How do you find the intervals of increasing and decreasing using the first derivative given #y=2xsqrt(9-x^2)#?

Answer 1

Increasing: #x: (-(3sqrt2)/2, +(3sqrt2)/2)#
Decreasing: #x: [-3, -(3sqrt2)/2) uu (+(3sqrt2)/2, +3]#

#y= 2xsqrt(9-x^2)#
First let's find the domain of #y#
#y in RR# where #(9-x^2)>= 0 -> absx<= 3#
Hence the domain of #y# is: #-3<=x<=+3#
Next we will find the turning points of #y# using #y'=0#
#y = 2x(9-x^2)^(1/2)#

Applying the product rule and chain rule

#y'# = #2x*1/2*(9-x^2)^(-1/2) * (-2x) + 2*(9-x^2)^(1/2)#
#= 2(9-x^2)^(1/2) - (2x^2)/((9-x^2)^(1/2))#
#= (2(9-x^2)-2x^2)/(sqrt(9-x^2))#
#= (18-4x^2)/sqrt(9-x^2)#
For critical #y#:
# (18-4x^2)/sqrt(9-x^2)=0 -> 18-4x^2=0#
#2x^2 =9 -> x= +- sqrt(9/2)#
#x= +-3/sqrt2 = +-(3sqrt2)/2#
This question asks for the intervals of #x# of increasing and decreasing #y# using the #y'#. To avoid using the second derivative, it is now helpful to observe the graph of #y# below:

graph{2xsqrt(9-x^2) [-20.28, 20.26, -10.13, 10.15]}

Since we know the turning points are where #x= +-(3sqrt2)/2# and that the domain of #y# is #x: [-3, +3]#
We can see that #y# is increasing for #x: (-(3sqrt2)/2, +(3sqrt2)/2)#
and #y# is decresing for #x: [-3, -(3sqrt2)/2) uu (+(3sqrt2)/2, +3]#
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Answer 2

To find the intervals of increasing and decreasing using the first derivative:

  1. Find the first derivative of the function y=2x√(9-x^2).
  2. Set the first derivative equal to zero and solve for x to find critical points.
  3. Determine the sign of the first derivative in each interval created by the critical points.
  4. If the first derivative is positive in an interval, the function is increasing in that interval. If it is negative, the function is decreasing.

Let's proceed with these steps:

  1. The given function is (y=2x\sqrt{9-x^2}). First, find the first derivative, (y'): [y' = \frac{d}{dx} \left(2x\sqrt{9-x^2}\right)]

  2. Next, simplify and differentiate using the product rule and chain rule: [y' = 2\sqrt{9-x^2} + 2x \left(\frac{1}{2\sqrt{9-x^2}}\right) (-2x)] [y' = 2\sqrt{9-x^2} - \frac{2x^2}{\sqrt{9-x^2}}]

  3. Set (y') equal to zero and solve for (x) to find critical points: [2\sqrt{9-x^2} - \frac{2x^2}{\sqrt{9-x^2}} = 0]

  4. Solve for (x) to find critical points.

    [2\sqrt{9-x^2} = \frac{2x^2}{\sqrt{9-x^2}}] [2(9-x^2) = x^2] [18 - 2x^2 = x^2] [3x^2 = 18] [x^2 = 6] [x = \pm \sqrt{6}]

    The critical points are (x = -\sqrt{6}) and (x = \sqrt{6}).

  5. Determine the sign of (y') in each interval:

    Test a value less than (-\sqrt{6}) (e.g., (x = -\sqrt{7})): [2\sqrt{9-(-\sqrt{7})^2} - \frac{2(-\sqrt{7})^2}{\sqrt{9-(-\sqrt{7})^2}} = 2\sqrt{9-7} - \frac{2(7)}{\sqrt{9-7}}] Since (\sqrt{9-7}) is positive, the first term is positive. Since (\sqrt{9-7}) is also positive, the second term is negative. Thus, (y') is negative for (x < -\sqrt{6}).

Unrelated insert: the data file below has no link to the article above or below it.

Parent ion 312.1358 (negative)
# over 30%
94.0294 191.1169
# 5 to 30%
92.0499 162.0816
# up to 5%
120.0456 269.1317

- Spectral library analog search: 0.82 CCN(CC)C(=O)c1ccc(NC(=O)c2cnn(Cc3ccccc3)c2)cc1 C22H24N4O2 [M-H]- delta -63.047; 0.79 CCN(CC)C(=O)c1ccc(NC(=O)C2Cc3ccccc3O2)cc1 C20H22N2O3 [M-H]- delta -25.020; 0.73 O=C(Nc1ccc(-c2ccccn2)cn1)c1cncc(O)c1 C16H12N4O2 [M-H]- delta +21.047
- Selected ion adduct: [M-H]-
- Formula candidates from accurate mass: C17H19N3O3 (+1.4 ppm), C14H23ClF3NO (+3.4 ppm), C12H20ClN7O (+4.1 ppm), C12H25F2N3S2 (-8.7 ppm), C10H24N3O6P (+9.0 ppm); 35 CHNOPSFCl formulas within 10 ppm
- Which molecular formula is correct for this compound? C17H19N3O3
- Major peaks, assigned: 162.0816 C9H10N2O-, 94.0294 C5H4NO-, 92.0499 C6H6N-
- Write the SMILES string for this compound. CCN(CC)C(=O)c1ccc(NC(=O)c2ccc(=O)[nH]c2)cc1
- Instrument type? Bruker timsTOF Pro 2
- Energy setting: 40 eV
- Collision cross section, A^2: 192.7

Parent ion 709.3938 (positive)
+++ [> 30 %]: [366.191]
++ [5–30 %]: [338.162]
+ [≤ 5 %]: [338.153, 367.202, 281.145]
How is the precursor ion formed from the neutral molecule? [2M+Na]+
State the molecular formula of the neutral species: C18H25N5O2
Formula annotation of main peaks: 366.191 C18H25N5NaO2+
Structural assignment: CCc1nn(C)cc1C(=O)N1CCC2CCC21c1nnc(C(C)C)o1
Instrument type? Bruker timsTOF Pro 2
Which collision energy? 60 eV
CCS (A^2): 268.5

Test a value between (-\sqrt{6}) and (\sqrt{6}) (e.g., (x = 0)): [2\sqrt{9-0^2} - \frac{2(0)^2}{\sqrt{9-0^2}} = 2\sqrt{9} - \frac{0}{\sqrt{9}}] Both terms are positive. Thus, (y') is positive for (-\sqrt{6} < x < \sqrt{6}).

    Test a value greater than (\sqrt{6}) (e.g., (x = \sqrt{7})): [2\sqrt{9-\sqrt{7}^2} - \frac{2(\sqrt{7})^2}{\sqrt{9-\sqrt{7}^2}} = 2\sqrt{9-7} - \frac{2(7)}{\sqrt{9-7}}] Since (\sqrt{9-7}) is positive, the first term is positive. Since (\sqrt{9-7}) is also positive, the second term is negative. Thus, (y') is negative for (x > \sqrt{6}).

  6. Summarizing the intervals:

    • (y') is negative for (x < -\sqrt{6}), so the function (y) is decreasing on ((-\infty, -\sqrt{6})).
    • (y') is positive for (-\sqrt{6} < x < \sqrt{6}), so the function (y) is increasing on ((- \sqrt{6}, \sqrt{6})).
    • (y') is negative for (x > \sqrt{6}), so the function (y) is decreasing on ((\sqrt{6}, \infty)).

Therefore, the intervals of increasing and decreasing are ((- \sqrt{6}, \sqrt{6})) and ((-\infty, -\sqrt{6}) \cup (\sqrt{6}, \infty)), respectively.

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Answer from HIX Tutor

When evaluating a one-sided limit, you need to be careful when a quantity is approaching zero since its sign is different depending on which way it is approaching zero from. Let us look at some examples.

When evaluating a one-sided limit, you need to be careful when a quantity is approaching zero since its sign is different depending on which way it is approaching zero from. Let us look at some examples.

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When evaluating a one-sided limit, you need to be careful when a quantity is approaching zero since its sign is different depending on which way it is approaching zero from. Let us look at some examples.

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